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West Place featured in the Newport Daily News in new article

Updated: Sep 10, 2021

West Place was recently featured on in a new article by the Herald News (Fall River, MA). Read below for the full content, and see the original article here.

By Deborah Allard / The Herald News (Fall River, Mass.)

Posted Aug 21, 2019 at 1:37 PM

TIVERTON — Potbelly pigs Jack and Diane, who were neglected and seized from a Scituate, Rhode Island, farm this spring, are living the good life at West Place Animal Sanctuary, where they have fresh fruits and vegetables, housing and an unlikely friendship with a Muscovy duck.

The duck, called Mama, has adopted the pigs for unknown reasons and won’t leave their side.

“She just decided she’s living with them,” said sanctuary founder Wendy Taylor. “We made her a little nest.”

Jack and Diane are getting used to the company of Mama and the many other farm animals sheltered at the sanctuary.

The pigs were rescued by the Rhode Island Society for the Prevention of Cruelty to Animals when it was revealed that they had no water, food or proper shelter in the 20-degree weather.

Taylor said the animals were fed only doughnuts and bagels about every three days. The pigs, though malnourished, were extremely overweight when Taylor agreed to take them in at the sanctuary.

“I don’t know their age or medical history, or even if they had names,” Taylor said.

When the animals arrived, their skin was peeling and bleeding, Taylor said. Their tusks were broken and their hooves were so overgrown, it was hard for them to walk.

West Place Animal Sanctuary is a farm where animals such as Jack and Diane, Johnny the aged horse, Barnaby the mistreated lamb and Sadie the goat, rescued from deplorable conditions at a Westport tenant farm in 2016, can all live out their days in peace.

“Sadie is on five different medications and still gets upper-respiratory infections,” Taylor said. “We took in the worst of the worst and kept them.”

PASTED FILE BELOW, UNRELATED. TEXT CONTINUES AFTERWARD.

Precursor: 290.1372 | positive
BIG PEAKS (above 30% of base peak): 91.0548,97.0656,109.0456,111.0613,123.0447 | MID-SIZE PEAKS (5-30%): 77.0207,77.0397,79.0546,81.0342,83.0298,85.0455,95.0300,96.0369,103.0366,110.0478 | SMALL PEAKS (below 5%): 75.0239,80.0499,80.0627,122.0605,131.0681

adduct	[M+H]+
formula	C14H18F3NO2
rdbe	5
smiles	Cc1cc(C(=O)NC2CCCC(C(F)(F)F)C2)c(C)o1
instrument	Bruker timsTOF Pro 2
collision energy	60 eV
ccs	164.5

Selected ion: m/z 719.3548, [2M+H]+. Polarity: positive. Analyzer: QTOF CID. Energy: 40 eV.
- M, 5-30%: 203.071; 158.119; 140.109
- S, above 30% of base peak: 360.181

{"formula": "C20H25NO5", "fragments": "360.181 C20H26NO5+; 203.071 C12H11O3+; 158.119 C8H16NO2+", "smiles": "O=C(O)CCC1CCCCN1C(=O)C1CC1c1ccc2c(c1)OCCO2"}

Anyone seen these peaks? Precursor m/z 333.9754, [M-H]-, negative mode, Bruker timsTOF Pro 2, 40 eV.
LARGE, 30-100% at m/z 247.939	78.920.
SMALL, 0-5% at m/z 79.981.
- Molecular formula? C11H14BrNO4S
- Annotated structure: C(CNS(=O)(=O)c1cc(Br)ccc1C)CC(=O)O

In all, there are some 100 animals on the farm including goats, lambs, alpacas, horses, pigs, ducks, turkeys, peacocks, partridges, pheasants, quail and a pond full of fish that are also rescues.

“There are so many stories,” Taylor said.

Barnaby the lamb got very lucky this past winter after East Providence police removed him from a yard.

“They heard him crying,” Taylor said.

When police investigated, they found the baby lamb was alone with no mother, and had no food, water or shelter. When police asked about the lamb’s living conditions, Taylor said the owners told police it didn’t matter because he was going to be slaughtered.

“They were going to eat him for Easter,” Taylor said. “We said we would take him.”

Taylor said she bottle-fed baby Barnaby and covered him with pillows and blankets for warmth. When he was big enough, Taylor slowly introduced him to the other farm animals. “Now they’re all best friends,” Taylor said.

Taylor said she sometimes gets overwhelmed with phone calls from individuals and towns with farm animals that need help.

“There isn’t anybody that does what we do,” Taylor said.

Financing such an operation can be a burden. With little money for paid help, Taylor must rely on volunteers. She said her wish is to attract board members who can specialize in fundraising and grant writing.

“This is a great organization,” Taylor said. “Our financial burden grows every year.”

Taylor, a former attorney, started West Place Animal Sanctuary, an 8-acre rescue farm, in 2007, several years after a tragic fire in her home took the lives of her two dogs, six cats and a goat. After rebuilding her home, she wanted to do something to help other animals so she started her rescue operation.

West Place Animal Sanctuary, 3198 Main Road, will hold an open house Saturday, Aug. 24., 10 a.m. to 4 p.m. The entry donation is $12 for adults and $10 for children. It will include an educational tour, an animal meet and greet and a gift shop.

Those who cannot attend can still donate to the cause. Donations can be sent to West Place Animal Sanctuary, 3198 Main Road, Tiverton, Rhode Island, 02878, or

“If we don’t help them, no one else will,” Taylor said.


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